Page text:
For example, Apple is considered a leader in corporate social responsibility : it has a worldwide volunteer program, factory worker training, generous maternity leave and parenting policies, and is dedicated to environmental sustainability. But a simple reading of the news will make you question its reputation: Apple is accused of paying workers in China $ 1.60 an hour , using child labor , transferring billions of dollars offshoring to avoid taxes, and many other immoral acts.

“While I agree with the rationale for wanting to exclude certain companies that are not considered socially or morally responsible, I do not necessarily agree that this should apply to investing,” says Scott Salaske, CEO of Firstmetric , a financial advisor. firm. “When you really get down to business, you can find flaws in most companies that don’t adhere to certain beliefs or morals.” Salaske says that giving up patronage to companies you disagree with, like the #GrabYourWallet movement, is more likely to make a difference than not investing in them.

Henry Blodgett, founder of Business Insider, neatly summed it up in The Atlantic in 2007:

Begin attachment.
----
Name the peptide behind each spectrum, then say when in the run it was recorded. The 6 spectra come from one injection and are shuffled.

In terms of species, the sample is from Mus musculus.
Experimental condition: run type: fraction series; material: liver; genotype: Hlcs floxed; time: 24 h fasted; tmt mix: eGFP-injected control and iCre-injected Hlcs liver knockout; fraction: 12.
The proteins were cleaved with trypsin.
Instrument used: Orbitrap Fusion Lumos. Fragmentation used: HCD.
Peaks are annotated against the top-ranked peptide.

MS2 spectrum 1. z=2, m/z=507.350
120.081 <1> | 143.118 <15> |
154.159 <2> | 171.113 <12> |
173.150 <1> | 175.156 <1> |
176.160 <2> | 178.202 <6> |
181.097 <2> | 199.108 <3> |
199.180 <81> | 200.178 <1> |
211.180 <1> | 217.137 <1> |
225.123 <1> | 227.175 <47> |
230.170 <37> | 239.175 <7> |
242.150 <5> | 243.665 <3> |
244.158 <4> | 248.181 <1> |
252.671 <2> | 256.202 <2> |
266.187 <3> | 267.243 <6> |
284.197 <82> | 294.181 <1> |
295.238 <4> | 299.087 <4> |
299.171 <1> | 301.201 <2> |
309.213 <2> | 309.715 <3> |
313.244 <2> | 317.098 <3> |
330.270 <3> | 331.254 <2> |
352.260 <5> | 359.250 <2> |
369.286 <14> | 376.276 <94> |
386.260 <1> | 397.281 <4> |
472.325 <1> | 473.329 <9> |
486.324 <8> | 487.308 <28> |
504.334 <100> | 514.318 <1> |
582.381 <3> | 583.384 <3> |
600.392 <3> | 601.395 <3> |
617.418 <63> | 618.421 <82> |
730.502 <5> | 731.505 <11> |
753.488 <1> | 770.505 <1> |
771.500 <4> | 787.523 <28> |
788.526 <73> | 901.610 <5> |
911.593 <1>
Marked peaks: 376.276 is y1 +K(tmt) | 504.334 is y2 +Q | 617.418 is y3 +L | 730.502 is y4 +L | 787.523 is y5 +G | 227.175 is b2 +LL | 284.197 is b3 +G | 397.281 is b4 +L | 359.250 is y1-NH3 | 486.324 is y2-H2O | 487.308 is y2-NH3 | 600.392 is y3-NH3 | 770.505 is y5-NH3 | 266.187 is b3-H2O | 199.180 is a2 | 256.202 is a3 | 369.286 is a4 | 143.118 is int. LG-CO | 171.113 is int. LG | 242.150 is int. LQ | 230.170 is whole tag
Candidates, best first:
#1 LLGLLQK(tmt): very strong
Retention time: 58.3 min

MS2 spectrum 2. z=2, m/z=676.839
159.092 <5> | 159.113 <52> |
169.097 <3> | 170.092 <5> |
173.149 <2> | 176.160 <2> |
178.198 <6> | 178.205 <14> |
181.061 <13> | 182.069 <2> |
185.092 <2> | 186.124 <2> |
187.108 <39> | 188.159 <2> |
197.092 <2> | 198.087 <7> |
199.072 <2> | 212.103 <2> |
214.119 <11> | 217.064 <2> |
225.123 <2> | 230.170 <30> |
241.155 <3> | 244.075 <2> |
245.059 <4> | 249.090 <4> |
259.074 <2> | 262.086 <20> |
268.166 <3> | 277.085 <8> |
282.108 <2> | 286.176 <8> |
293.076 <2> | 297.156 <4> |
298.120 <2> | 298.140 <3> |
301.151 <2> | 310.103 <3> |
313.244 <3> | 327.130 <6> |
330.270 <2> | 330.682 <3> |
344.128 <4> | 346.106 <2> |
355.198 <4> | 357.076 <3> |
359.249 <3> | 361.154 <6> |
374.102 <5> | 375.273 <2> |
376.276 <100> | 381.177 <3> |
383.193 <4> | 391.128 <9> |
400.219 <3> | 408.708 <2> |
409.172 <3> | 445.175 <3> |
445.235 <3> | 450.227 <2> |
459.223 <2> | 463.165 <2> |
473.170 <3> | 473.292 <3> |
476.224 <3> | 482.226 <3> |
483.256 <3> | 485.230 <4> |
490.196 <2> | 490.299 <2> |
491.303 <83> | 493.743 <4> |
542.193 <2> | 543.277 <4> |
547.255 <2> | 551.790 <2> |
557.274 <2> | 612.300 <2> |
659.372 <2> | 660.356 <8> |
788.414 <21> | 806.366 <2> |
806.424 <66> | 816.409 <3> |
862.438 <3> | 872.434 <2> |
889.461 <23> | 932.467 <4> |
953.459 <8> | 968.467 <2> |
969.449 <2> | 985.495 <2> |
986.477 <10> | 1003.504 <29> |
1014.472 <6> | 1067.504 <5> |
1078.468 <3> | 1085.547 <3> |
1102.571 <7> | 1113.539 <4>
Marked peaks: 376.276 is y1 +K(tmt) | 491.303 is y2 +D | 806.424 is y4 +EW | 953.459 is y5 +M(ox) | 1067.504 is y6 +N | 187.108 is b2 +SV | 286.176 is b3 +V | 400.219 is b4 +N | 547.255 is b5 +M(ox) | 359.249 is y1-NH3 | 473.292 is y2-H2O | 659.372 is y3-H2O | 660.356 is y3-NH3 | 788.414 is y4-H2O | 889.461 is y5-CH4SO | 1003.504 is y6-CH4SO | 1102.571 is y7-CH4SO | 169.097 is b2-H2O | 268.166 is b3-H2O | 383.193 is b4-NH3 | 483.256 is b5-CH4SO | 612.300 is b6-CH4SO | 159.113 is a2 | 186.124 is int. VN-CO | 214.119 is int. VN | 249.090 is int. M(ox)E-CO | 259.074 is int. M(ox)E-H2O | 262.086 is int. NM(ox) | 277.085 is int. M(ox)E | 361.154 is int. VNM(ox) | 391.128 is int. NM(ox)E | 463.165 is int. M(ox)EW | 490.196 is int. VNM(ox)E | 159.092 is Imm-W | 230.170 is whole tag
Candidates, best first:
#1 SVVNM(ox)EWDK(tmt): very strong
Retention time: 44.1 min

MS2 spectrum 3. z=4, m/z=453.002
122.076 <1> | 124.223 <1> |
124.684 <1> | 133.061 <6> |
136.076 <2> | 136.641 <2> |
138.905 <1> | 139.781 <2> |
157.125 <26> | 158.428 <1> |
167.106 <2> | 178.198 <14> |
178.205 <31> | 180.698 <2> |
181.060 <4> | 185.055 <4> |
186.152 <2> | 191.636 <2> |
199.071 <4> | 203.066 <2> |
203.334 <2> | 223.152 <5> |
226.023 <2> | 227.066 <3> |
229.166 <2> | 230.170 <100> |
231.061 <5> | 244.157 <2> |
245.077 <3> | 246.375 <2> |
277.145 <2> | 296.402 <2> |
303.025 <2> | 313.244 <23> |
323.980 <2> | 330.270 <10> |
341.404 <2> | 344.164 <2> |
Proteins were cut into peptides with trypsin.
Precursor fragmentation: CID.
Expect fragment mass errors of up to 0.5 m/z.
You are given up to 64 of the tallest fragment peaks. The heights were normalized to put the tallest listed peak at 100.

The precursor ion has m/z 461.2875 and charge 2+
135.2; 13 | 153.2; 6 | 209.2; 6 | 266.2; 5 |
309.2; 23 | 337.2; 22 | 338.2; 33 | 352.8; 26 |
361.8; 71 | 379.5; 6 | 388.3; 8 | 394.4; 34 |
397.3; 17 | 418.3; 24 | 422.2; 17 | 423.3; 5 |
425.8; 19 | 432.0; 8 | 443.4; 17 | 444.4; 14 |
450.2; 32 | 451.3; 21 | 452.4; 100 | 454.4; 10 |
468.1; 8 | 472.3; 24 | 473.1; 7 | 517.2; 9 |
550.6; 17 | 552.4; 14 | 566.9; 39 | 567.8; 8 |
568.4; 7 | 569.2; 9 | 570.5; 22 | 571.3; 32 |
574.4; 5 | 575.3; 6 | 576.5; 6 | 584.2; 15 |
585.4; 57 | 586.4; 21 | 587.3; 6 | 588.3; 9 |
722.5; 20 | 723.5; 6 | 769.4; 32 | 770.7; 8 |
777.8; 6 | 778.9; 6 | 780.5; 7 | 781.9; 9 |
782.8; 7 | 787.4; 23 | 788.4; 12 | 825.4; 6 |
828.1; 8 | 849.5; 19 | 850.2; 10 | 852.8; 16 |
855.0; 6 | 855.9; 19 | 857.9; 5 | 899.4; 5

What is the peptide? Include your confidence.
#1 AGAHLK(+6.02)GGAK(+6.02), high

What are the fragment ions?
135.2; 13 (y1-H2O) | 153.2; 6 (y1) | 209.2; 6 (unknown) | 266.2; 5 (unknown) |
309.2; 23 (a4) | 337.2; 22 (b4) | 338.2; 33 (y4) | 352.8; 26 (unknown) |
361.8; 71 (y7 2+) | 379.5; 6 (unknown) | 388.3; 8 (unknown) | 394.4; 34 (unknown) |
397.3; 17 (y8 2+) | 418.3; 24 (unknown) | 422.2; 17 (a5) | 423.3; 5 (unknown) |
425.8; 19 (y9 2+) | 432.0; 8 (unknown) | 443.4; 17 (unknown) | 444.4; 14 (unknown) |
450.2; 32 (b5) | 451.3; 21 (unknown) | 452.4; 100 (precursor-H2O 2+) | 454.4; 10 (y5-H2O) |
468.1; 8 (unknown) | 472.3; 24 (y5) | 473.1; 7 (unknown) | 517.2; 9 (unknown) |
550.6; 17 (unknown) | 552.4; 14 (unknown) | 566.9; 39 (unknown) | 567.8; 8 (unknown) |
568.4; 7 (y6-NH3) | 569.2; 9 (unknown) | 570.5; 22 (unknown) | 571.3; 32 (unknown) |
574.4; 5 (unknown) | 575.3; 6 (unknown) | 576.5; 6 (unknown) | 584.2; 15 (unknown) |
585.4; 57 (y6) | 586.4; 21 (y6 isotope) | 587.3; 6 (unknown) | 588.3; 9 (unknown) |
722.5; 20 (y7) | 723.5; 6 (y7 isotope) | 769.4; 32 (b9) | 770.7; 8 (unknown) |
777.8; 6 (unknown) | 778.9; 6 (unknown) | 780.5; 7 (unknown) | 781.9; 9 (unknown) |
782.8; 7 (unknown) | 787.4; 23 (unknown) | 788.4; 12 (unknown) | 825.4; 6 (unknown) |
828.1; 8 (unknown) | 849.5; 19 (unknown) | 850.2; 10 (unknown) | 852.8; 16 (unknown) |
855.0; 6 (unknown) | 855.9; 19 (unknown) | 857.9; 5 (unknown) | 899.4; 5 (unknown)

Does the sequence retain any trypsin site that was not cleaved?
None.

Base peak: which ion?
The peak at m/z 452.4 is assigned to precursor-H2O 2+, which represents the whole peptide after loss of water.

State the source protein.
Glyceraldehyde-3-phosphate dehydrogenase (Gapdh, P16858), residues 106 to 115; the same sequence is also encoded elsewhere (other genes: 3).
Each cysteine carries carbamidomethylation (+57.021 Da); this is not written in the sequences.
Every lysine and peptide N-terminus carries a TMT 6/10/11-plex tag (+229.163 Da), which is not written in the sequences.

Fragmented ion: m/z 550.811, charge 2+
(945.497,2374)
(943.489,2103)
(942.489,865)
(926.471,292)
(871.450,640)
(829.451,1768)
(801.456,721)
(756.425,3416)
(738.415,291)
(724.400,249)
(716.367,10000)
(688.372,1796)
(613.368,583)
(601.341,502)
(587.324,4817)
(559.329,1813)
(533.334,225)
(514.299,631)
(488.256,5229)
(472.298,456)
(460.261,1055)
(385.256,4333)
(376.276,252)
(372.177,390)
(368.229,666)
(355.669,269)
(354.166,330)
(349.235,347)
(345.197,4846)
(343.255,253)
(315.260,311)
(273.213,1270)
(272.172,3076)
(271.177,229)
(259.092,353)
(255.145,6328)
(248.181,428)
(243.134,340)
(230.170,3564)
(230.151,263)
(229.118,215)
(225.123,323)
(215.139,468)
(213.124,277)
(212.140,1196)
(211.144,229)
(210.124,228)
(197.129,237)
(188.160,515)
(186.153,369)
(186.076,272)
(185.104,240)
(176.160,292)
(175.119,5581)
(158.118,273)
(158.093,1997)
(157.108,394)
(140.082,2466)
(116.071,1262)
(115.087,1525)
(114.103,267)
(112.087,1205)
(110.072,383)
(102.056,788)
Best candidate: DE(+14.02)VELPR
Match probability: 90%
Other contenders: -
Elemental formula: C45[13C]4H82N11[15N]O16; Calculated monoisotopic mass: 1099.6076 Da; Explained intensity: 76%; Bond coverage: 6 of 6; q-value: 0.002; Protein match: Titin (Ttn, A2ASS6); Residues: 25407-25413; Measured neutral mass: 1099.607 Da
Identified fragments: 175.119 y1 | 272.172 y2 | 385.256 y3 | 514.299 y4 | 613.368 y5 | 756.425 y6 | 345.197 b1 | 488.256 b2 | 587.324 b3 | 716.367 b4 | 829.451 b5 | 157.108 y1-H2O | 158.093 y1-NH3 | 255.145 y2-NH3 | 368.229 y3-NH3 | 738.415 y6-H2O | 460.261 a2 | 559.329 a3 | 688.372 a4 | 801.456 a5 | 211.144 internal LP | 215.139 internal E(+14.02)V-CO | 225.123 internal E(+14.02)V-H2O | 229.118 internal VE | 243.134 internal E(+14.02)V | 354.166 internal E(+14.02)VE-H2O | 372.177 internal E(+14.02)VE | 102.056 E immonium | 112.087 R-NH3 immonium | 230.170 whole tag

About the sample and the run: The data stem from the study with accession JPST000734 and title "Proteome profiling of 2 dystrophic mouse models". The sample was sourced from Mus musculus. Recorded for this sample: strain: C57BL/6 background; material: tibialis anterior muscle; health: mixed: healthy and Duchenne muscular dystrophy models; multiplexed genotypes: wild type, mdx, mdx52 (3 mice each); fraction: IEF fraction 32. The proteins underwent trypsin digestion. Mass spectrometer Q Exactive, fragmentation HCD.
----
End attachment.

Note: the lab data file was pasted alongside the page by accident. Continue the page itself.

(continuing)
After all, at some level, our very economic system is socially problematic. The benefits are disproportionately borne by the owners (investors, that means you) who profit from the work of the employees. Luck plays a role, as does time. Education, connections, and money give some people an edge, and hard work isn’t always beneficial. The key to increasing profits and wealth is increased productivity, and the owner’s joy of producing the same number with 50 workers as with 100 is not often shared by those who receive the canned food. If you are going to invest in any free market venture , you will have to accept that no matter how conscious your choices are, your money will support inequalities in wealth, inequality, and other possibly unfair conditions that go hand in hand. … with a successful market economy.

On a less existential level, SRI funds have long been said to have higher fees than your underlying mutual funds or ETFs. According to a 2017 article by Charles Schwab , this may no longer be the case. “Of the 225 Morningstar-listed mutual funds that identify as socially conscious, nearly half had a lower expense ratio than their category average.” However, this is something you should check before investing – you don’t want to be taken advantage of by trying to do the right thing.

Again, this is where the question comes up the most: are you willing to see lower returns or pay higher commissions to invest in companies that are slightly less bad ? Does the assurance you invest in slightly fewer bad companies relieves you of their behavior, which is bad, and the inherent Injustice of it all? Are we responsible for making our investments socially conscious? It’s up to you to decide.